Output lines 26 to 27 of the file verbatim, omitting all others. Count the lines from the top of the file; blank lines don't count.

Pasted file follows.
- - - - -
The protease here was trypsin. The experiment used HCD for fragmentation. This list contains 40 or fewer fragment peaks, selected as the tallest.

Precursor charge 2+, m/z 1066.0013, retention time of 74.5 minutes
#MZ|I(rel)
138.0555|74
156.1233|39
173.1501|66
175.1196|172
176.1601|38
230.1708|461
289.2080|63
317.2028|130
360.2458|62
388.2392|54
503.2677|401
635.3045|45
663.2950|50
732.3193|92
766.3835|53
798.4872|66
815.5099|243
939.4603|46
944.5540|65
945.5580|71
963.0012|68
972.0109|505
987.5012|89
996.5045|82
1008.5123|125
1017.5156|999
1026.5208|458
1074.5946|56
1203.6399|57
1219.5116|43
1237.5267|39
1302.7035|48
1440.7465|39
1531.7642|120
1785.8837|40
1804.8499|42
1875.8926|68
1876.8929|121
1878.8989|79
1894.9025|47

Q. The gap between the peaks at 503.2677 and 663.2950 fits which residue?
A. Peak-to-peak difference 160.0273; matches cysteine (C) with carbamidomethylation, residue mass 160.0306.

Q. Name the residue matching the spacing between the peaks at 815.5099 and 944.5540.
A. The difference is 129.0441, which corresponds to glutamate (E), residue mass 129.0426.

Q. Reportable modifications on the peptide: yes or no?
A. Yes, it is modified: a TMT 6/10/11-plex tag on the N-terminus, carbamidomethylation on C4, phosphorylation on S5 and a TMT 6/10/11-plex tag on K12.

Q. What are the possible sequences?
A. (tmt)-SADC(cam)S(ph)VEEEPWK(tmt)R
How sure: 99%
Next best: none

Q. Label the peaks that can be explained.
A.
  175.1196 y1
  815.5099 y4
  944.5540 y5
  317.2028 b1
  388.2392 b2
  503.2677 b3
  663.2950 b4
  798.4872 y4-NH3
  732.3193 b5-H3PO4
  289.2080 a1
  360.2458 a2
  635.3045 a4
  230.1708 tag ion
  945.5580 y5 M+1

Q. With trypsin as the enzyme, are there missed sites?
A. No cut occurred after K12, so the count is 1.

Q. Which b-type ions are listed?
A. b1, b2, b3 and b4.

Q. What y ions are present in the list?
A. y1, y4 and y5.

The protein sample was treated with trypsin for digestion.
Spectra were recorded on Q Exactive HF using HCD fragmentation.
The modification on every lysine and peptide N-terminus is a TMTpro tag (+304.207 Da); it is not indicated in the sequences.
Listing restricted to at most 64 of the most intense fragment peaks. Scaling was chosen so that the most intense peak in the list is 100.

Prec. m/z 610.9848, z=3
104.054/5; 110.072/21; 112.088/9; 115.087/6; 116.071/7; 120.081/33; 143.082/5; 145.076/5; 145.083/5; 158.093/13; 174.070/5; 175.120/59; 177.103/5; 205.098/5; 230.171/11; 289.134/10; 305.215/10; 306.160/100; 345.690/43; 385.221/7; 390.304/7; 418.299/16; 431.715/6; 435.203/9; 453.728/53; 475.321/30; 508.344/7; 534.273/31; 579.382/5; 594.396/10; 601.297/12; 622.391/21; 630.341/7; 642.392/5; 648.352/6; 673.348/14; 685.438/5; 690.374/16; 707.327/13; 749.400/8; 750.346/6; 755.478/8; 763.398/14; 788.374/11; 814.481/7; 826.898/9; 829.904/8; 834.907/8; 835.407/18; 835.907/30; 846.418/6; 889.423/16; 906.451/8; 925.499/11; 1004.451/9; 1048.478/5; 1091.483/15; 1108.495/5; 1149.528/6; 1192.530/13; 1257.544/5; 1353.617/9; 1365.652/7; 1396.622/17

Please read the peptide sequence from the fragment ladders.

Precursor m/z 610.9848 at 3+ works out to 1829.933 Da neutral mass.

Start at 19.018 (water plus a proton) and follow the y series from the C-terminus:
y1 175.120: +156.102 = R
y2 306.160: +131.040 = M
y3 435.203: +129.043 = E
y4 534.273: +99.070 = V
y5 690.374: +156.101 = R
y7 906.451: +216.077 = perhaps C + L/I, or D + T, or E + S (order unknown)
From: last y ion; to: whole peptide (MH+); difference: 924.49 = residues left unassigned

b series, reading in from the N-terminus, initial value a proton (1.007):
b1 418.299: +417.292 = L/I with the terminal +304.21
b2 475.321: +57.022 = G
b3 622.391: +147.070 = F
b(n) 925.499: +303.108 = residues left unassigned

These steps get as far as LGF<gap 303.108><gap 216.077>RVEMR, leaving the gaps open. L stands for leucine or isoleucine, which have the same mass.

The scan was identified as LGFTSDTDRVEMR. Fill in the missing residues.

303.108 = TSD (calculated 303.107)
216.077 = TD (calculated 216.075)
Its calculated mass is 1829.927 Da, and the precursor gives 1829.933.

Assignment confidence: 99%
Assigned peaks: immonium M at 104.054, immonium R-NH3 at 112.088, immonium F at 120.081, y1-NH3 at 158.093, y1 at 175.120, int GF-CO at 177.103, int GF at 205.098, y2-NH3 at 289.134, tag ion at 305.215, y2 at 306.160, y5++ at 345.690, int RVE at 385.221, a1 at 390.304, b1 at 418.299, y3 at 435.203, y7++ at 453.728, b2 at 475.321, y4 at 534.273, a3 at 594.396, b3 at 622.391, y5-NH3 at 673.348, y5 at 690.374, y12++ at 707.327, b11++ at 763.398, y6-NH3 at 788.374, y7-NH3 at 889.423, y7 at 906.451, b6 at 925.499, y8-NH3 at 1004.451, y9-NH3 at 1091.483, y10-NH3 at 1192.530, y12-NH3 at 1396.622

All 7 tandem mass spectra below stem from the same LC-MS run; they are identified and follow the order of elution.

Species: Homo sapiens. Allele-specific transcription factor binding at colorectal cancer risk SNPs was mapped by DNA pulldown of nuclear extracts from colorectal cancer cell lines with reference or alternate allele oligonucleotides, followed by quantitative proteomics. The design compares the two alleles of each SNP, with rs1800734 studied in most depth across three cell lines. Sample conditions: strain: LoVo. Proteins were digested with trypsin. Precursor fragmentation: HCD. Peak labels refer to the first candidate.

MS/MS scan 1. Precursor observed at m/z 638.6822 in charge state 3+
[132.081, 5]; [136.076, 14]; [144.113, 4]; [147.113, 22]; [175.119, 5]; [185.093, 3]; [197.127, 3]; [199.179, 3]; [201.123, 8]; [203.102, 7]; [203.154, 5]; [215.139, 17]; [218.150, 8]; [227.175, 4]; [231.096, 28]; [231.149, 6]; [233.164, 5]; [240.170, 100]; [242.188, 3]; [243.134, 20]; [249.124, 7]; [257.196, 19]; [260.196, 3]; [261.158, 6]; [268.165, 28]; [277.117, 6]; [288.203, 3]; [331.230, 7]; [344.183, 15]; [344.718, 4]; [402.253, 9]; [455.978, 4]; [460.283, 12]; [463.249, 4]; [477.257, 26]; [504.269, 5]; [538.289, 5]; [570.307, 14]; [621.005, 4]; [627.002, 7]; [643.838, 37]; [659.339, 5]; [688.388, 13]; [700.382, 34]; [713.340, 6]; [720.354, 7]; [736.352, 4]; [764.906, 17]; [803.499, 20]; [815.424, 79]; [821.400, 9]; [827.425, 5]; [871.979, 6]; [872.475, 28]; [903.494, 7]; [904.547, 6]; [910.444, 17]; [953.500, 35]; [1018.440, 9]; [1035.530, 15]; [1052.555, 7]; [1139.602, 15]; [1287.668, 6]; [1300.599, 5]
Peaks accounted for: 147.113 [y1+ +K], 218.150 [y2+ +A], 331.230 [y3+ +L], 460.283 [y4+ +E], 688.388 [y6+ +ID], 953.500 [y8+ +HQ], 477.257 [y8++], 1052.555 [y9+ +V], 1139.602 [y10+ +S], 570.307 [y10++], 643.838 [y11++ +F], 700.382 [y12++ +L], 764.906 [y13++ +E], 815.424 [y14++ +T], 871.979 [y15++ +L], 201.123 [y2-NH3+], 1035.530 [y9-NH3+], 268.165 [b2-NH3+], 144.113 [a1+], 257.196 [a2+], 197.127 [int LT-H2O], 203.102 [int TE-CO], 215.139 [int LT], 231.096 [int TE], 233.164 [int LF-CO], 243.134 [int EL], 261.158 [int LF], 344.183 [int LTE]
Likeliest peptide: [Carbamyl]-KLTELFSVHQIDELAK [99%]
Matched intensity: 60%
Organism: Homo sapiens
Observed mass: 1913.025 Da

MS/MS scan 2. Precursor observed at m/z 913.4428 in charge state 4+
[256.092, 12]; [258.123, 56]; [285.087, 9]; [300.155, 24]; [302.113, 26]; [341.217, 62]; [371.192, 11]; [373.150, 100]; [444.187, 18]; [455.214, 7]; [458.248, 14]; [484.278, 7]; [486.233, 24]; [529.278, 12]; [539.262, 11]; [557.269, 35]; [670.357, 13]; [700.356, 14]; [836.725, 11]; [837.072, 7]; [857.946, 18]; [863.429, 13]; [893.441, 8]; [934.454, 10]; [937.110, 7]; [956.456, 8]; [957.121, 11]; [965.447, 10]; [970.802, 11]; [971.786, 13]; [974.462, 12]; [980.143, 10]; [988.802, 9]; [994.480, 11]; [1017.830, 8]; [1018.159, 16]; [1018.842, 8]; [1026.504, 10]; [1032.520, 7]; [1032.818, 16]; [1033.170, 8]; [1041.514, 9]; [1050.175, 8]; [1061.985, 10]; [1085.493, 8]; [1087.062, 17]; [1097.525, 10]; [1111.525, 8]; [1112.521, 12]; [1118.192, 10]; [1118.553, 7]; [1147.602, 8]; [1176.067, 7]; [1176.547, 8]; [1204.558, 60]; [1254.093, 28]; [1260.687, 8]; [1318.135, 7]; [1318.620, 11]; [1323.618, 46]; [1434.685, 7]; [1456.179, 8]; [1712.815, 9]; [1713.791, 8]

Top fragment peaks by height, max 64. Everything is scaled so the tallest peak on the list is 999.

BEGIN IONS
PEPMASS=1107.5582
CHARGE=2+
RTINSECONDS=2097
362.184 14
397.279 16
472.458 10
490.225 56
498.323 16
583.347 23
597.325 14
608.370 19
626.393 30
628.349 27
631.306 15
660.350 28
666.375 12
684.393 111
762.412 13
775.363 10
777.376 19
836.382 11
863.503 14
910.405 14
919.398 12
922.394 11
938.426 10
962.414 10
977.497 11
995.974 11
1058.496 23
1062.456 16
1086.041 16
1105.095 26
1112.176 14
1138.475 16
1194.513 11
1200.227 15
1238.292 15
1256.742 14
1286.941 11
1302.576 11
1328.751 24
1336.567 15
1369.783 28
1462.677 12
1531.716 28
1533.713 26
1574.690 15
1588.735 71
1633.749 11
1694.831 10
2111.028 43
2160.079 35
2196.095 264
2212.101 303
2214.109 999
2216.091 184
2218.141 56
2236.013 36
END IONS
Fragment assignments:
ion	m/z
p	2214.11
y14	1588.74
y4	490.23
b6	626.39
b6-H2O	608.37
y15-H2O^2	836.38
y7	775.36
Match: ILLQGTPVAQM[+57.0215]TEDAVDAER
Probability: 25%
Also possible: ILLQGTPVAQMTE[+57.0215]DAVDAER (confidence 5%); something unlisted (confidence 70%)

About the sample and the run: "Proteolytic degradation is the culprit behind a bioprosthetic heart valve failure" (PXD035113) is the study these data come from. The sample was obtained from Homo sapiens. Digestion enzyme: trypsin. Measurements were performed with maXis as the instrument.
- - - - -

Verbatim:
987.5012|89
996.5045|82